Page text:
Arts in the Airport

Arts in the Airport In 15 years, Nashville has grown its program into one of respectability By John F. Infanger, Editorial Director May 2001 NASHVILLE — The Metropolitan Nashville Airport Authority recently unveiled what is to date...


Arts in the Airport

In 15 years, Nashville has grown its program into one of respectability

By John F. Infanger, Editorial Director

May 2001

NASHVILLE — The Metropolitan Nashville Airport Authority recently unveiled what is to date the crowning achievement in its developing arts program, a $90,000 lumetric sculpture which guides travelers along the moving walkway from the airport’s new parking lot to the terminal. The high-tech visual passageway symbolizes how far the airport’s cultural initiative has come since it was started in the late 1980s.

To label the latest piece of airport art a sculpture may seem to many a misnomer. It might be better described as a series of flashing tubes guiding one along a sea of light. Nashville International Airport (BNA) describes it thus, "the lumetric sculpture is composed of four spiral forms that intertwine in pairs, creating helixes. Each helix captures and emits light with the use of LED technology." The work spans some 134 feet through the third-floor walkway. Travelers who have traversed the neon underground walkway to the United terminal at Chicago’s O’Hare International Airport will recognize the work of renowned light artist Michael Hayden.


BNA's Carole Willis, left, and curator Susan Knowles

For Carole M. Willis, director of communications and marketing for BNA, the Hayden sculpture represents

another stage in the cultural and performing arts program, known officially as Arts in the Airport. She has been with the airport authority some 14 years, about the same tenure as the arts program itself, which got its start with development of a new airline terminal in 1987.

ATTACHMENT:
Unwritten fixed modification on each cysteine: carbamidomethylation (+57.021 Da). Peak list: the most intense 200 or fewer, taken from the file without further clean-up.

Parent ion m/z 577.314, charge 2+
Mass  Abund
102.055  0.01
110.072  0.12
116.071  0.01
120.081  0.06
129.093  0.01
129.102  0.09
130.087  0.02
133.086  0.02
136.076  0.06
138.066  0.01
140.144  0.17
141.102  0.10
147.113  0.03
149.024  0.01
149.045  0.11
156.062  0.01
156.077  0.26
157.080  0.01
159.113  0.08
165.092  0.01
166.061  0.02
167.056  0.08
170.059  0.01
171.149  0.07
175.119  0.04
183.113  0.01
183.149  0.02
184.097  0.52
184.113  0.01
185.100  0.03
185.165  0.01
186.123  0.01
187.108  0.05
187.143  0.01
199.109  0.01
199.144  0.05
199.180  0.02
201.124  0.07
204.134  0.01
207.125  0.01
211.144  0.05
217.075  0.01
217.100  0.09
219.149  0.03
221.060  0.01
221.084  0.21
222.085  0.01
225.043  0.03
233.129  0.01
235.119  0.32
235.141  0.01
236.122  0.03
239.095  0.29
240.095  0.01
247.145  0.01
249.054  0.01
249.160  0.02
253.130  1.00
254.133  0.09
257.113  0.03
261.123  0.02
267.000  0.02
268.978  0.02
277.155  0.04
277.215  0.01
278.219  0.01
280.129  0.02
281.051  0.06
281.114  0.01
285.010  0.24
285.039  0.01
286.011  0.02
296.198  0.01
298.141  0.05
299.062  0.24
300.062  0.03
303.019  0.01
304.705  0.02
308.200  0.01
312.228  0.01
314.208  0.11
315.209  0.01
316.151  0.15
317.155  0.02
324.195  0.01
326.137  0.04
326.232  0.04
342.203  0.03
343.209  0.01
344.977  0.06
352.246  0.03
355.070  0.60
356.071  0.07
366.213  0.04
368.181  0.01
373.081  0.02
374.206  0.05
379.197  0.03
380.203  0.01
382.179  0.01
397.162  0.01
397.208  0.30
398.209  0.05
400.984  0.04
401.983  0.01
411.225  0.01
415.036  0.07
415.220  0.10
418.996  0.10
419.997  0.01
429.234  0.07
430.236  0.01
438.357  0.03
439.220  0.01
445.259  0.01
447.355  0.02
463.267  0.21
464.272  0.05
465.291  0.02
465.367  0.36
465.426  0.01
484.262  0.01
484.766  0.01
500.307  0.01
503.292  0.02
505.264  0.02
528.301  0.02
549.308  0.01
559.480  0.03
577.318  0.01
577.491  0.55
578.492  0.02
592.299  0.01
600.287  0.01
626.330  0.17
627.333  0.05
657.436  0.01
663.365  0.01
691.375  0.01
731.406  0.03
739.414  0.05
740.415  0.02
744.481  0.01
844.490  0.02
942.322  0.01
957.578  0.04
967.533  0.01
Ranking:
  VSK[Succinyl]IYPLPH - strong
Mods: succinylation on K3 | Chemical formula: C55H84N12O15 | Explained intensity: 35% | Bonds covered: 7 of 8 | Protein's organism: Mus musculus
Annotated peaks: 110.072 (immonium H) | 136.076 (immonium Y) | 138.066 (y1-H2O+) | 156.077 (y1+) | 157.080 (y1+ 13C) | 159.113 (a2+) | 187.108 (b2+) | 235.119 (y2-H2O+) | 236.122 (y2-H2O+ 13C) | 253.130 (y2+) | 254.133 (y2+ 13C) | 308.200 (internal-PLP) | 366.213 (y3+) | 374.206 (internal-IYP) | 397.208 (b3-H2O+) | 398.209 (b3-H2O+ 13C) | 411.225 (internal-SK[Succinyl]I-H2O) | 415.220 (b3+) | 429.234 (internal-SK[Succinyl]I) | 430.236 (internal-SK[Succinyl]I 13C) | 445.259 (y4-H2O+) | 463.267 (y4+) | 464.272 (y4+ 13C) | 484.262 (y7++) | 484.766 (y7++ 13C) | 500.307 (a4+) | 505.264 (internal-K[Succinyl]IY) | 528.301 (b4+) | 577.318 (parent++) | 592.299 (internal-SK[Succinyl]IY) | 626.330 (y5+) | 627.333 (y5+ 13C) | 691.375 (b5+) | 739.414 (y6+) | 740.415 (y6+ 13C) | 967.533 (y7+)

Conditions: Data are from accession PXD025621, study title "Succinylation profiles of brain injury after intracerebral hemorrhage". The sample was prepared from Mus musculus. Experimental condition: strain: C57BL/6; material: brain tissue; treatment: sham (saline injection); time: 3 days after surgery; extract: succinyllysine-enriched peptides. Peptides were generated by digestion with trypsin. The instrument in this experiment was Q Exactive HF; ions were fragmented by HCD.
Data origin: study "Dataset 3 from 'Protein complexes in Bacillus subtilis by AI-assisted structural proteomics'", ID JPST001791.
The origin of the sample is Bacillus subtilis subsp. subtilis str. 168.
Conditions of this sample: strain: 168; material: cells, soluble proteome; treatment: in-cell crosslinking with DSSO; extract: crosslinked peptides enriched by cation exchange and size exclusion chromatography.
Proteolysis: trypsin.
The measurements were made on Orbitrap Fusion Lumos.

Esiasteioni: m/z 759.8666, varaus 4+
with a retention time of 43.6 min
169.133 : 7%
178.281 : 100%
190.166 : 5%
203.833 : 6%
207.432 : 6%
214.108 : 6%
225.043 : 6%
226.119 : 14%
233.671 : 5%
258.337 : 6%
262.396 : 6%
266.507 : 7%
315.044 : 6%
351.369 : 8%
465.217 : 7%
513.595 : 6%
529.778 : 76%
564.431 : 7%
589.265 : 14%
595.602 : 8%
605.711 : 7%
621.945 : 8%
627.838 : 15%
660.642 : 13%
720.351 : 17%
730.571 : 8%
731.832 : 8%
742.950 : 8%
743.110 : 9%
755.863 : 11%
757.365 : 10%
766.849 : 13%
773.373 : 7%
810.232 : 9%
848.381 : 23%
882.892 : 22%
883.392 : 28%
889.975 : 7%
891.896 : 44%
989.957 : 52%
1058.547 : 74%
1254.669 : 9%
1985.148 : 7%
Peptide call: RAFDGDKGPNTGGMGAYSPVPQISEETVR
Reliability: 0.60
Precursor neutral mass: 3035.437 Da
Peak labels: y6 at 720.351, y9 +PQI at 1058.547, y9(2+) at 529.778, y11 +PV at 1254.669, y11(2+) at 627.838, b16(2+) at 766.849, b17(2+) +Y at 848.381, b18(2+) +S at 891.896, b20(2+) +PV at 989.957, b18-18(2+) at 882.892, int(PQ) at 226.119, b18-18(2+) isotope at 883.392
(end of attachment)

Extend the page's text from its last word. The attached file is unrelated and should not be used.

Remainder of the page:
Explains Willis, "Robert Lamb Hart was our lead (terminal) architect from New York, and he actually built into his budget money for an arts in the airport program, which was quite visionary. It was wonderful that our board also saw the vision in that.
"This was just beginning to occur at other airports around the country, but certainly not at the level it is today. Hart enabled us to have seed money to begin an arts program in the airport, and that money has been perpetuated through the years. The seed money was $50,000 and it was then up to the authority to build the program with additional monies." Since the program was officially begun in 1989, the authority has continued to budget the annual sum of $50,000 for the program," she says.

Scope of the Program
The BNA arts program began to develop, says Willis, after authority chair Bob Mathews sought out a local arts patron to head up an arts committee that would visit various airports in the U.S. which had programs already in place. Of those, she says, ones at Orlando, San Francisco, and St. Louis stood out.
"The thing that most impressed them in those cities was that they seemed to be better organized because they were affiliated with a city agency," she says. "Their suggestion to our board was that we contract the actual production of the program with an arts commission, which the city had in place with the Metropolitan Nashville Arts Commission.
"We do airports; we don’t do art, but we wanted art in the airport and in public places. We believed in it, so we did contract with the commission."
Susan Knowles, who has a masters in arts degree and had worked with local museums, was then an employee of the Arts Commission, and became involved in starting up the Arts in the Airport program, which today is a non-profit foundation. She now contracts directly with the authority to serve as the part-time curator, accounting for one-fifth of the arts budget.
Explains Knowles, "It’s not enough and that’s a problem because the airport arts program could be a full-time job."
As a result, Willis and Knowles say the airport has learned how to make that $50,000 budget "grow" by way of getting grant monies.
Says Knowles, "There’s an art to that, too."
Adds Willis, "The program has become so successful that usually when we apply for grants we are successful, and that’s helped grow that $50,000. Becoming a respected program helps a lot; then when you have the artists behind you, it speaks volumes."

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